||Cadmium contamination of the environment : an assessment of nationwide risks /
Delos, Charles G.
||Environmental Protection Agency, Washington, DC. Office of Water Regulations and Standards.
|| Office of Water Regulations and Standards, U.S. Environmental Protection Agency,
Cadmium--Environmental aspects--United States. ;
Pollutants--Risk assessment--United States.
Hazardous materials ;
Environmental surveys ;
Public health ;
Industrial hygiene ;
Sludge disposal ;
Mathematical models ;
Industrial wastes ;
Air pollution ;
Water pollution ;
National government ;
Exhaust emissions ;
Materials tests ;
Waste disposal ;
Health risks ;
Toxic substances ;
Environmental health ;
Occupational safety and health ;
Heavy metals ;
Path of pollutants ;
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||Region 9 Library/San Francisco,CA
||Region 10 Library/Seattle,WA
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||xi, 63 pages : illustrations ; 28 cm
The incidence of cadmium induced harm to human health and aquatic life was evaluated and linked to pathways of exposure and means of disposal. The population's median exposure appears to be 12% of the kidney toxicity threshold. Statistical extrapolations suggest that 1-2 persons/million might exceed a toxic threshold among nonsmokers, and somewhat more among smokers. For the potential of lung cancer, the median ambient inhalation exposure could be projected to yield a lifetime upper-bound risk of .000004. Data indicate that tobacco smoking and food contribute most of the population's total cadmium burden, and that ambient air inhalation and drinking water contribute much less. The cadmium content of food and tobacco is believed to be related to the cadmium content of topsoil. Most of the cadmium handled by man is likely to be disposed of by landfill burial. Nevertheless, there are some pathways for the addition of cadmium to cropland topsoil. These include phosphate fertilizer, sewage sludge land-spreading, emissions deposition, and irrigation water. Modeling suggests a very gradual increase in population exposure due to these pathways. The extent of any cadmium induced impairment of aquatic life remains uncertain. Point source discharges of cadmium are estimated to be decreasing, however.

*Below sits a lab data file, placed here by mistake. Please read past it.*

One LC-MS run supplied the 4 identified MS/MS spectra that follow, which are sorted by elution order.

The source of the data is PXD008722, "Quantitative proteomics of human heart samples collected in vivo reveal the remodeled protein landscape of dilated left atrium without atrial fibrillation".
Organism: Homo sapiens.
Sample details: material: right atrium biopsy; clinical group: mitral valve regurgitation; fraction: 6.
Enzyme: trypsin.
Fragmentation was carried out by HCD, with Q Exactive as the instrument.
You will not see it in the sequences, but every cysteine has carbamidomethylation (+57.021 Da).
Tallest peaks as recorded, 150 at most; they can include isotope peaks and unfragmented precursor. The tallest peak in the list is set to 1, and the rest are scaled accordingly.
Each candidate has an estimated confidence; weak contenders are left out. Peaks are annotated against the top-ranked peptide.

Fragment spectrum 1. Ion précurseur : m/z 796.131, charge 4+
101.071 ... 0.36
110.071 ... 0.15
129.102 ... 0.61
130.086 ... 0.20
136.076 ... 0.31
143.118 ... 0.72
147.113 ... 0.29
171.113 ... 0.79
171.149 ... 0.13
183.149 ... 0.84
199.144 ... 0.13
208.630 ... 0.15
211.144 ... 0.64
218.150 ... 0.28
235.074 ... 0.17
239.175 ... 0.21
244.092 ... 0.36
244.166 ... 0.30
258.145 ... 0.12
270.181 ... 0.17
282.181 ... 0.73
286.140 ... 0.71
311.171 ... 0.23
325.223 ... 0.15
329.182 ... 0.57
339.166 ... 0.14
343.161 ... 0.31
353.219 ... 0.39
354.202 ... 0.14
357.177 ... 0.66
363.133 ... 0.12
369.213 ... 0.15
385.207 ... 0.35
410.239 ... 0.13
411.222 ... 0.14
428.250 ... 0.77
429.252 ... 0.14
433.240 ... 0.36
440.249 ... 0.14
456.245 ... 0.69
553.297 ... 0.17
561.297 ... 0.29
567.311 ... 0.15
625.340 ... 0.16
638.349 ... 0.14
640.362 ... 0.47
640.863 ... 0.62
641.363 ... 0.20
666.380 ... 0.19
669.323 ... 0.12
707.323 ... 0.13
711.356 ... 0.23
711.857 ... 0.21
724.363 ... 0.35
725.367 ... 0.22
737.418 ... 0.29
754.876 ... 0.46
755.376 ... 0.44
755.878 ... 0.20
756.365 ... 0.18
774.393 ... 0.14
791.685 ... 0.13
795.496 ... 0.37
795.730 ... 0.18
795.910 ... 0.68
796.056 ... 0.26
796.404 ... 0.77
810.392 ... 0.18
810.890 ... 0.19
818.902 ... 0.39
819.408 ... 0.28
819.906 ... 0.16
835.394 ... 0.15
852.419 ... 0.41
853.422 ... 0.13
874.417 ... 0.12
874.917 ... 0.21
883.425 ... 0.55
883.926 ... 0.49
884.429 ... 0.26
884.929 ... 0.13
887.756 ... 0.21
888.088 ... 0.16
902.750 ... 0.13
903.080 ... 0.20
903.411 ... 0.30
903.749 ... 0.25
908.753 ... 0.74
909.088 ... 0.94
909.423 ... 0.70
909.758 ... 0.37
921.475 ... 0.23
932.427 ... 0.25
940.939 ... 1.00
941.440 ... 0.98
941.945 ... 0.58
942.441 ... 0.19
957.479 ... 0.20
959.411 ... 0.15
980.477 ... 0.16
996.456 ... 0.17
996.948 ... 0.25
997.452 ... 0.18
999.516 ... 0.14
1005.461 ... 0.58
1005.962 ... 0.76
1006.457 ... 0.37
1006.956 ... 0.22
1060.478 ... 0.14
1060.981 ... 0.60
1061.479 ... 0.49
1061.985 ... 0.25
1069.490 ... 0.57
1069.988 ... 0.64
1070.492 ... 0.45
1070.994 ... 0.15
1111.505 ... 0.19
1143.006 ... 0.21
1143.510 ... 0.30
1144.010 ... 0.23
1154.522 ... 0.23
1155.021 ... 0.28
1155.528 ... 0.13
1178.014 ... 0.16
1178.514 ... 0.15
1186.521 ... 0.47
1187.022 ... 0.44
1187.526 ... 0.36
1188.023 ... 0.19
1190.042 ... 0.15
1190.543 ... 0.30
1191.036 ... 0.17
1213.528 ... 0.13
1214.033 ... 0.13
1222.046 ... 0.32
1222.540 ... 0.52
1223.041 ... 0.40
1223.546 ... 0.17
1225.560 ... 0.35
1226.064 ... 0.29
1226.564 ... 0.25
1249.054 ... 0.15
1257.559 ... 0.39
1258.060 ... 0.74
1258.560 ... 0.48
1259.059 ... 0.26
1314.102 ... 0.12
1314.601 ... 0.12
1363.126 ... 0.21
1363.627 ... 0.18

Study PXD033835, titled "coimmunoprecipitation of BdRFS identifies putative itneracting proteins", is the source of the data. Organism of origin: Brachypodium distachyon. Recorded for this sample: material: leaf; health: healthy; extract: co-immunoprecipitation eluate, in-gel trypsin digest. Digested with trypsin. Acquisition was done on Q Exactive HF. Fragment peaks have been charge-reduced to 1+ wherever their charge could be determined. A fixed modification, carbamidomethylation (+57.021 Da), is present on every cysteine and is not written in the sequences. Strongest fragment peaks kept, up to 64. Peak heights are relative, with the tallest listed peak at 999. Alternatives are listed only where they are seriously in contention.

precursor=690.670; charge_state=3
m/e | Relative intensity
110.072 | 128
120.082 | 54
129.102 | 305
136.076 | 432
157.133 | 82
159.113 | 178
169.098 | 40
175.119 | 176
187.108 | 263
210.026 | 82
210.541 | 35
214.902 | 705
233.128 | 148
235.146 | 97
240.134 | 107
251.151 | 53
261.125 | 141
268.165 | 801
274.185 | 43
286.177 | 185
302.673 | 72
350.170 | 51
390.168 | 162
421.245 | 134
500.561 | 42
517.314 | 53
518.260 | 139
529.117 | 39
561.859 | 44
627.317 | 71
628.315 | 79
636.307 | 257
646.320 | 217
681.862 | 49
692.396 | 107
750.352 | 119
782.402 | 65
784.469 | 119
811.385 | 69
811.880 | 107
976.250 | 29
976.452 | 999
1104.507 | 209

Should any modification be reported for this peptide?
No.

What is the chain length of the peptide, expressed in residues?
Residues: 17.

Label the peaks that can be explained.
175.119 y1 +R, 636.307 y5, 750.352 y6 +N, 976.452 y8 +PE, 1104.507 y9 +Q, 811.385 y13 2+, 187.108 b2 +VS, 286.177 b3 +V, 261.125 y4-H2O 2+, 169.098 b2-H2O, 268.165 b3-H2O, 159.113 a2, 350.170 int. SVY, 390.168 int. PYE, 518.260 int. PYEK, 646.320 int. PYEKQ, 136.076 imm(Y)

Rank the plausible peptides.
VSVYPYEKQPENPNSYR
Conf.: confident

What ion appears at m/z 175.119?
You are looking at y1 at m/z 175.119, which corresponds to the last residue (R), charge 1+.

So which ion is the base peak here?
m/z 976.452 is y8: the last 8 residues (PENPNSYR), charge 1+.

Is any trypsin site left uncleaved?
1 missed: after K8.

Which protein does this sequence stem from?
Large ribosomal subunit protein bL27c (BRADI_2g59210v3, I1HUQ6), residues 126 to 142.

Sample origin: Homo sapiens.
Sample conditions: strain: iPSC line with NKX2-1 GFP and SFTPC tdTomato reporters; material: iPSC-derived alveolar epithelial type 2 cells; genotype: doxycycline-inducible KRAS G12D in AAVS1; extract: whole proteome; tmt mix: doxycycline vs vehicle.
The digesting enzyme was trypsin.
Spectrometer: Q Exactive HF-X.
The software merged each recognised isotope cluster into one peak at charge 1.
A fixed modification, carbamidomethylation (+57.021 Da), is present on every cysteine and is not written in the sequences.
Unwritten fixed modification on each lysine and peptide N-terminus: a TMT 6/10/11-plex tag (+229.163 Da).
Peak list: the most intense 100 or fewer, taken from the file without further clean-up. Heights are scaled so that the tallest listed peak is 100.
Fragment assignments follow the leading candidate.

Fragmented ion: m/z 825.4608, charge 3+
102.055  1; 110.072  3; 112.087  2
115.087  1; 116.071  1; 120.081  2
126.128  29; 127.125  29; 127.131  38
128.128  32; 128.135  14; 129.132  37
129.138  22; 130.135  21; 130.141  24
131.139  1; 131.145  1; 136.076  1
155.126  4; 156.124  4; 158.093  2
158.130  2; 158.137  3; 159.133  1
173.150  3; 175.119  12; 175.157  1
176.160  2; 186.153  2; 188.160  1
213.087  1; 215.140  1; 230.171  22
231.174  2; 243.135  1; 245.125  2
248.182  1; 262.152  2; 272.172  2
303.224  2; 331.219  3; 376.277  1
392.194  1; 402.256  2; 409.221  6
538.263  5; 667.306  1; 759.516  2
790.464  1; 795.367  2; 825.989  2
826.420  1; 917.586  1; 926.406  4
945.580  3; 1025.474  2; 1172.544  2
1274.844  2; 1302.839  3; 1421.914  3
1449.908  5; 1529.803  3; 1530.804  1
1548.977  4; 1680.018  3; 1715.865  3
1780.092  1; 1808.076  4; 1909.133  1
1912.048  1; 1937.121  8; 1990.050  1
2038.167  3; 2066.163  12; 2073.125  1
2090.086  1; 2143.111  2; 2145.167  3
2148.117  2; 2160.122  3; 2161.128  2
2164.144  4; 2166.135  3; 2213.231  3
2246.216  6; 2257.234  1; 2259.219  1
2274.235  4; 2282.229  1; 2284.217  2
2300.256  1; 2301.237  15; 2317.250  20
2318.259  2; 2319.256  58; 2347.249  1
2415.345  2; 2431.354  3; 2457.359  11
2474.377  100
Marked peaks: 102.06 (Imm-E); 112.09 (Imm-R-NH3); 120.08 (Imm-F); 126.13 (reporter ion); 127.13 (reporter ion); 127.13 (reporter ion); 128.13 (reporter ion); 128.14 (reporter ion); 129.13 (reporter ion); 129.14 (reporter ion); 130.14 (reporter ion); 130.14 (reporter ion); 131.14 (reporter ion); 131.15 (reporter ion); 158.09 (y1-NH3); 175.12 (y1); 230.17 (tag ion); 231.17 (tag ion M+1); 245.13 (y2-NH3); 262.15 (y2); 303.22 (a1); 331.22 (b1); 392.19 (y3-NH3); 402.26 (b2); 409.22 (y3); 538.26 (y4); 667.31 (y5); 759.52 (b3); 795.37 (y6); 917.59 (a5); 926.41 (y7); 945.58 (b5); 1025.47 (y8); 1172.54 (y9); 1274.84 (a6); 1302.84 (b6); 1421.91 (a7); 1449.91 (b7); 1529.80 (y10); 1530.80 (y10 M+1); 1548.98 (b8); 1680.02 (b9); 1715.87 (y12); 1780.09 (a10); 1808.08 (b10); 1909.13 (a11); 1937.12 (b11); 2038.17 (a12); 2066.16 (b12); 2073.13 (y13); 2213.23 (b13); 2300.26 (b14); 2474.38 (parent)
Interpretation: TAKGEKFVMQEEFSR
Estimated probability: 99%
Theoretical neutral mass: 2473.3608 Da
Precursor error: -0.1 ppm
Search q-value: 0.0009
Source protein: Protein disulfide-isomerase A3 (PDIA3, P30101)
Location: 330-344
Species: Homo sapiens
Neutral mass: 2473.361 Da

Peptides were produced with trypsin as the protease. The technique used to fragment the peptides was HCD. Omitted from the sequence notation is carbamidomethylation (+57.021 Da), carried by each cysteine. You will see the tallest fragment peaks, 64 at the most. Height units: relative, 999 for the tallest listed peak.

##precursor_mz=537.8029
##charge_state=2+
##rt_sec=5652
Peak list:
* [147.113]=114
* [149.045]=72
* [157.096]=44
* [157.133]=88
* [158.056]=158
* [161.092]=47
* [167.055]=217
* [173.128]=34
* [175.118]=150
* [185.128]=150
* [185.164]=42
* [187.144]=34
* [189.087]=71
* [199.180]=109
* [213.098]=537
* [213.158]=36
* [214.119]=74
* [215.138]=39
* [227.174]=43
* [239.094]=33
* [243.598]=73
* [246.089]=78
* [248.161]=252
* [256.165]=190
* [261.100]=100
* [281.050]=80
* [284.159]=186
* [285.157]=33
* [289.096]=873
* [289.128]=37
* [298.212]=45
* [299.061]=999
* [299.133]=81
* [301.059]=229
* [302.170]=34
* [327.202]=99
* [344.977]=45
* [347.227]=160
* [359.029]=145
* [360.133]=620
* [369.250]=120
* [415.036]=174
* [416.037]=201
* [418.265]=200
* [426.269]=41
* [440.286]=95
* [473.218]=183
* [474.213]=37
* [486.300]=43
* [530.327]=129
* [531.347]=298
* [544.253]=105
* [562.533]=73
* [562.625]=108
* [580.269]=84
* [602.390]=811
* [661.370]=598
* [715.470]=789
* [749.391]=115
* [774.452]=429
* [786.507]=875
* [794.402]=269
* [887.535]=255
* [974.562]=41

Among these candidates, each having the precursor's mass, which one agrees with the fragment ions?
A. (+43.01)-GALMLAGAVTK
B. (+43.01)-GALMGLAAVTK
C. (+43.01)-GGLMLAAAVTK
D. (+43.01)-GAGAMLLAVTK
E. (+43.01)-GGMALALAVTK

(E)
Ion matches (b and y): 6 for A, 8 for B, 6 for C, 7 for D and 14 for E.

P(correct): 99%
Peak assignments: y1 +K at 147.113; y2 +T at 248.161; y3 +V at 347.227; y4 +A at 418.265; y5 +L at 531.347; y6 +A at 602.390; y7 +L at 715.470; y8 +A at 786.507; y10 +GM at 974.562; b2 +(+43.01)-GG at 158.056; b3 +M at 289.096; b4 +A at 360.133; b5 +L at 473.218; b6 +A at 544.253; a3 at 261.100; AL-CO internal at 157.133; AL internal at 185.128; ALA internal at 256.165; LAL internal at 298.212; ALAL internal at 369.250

"February 1985." "EPA/440-4-85-023." Includes bibliographical references (pages 57-63).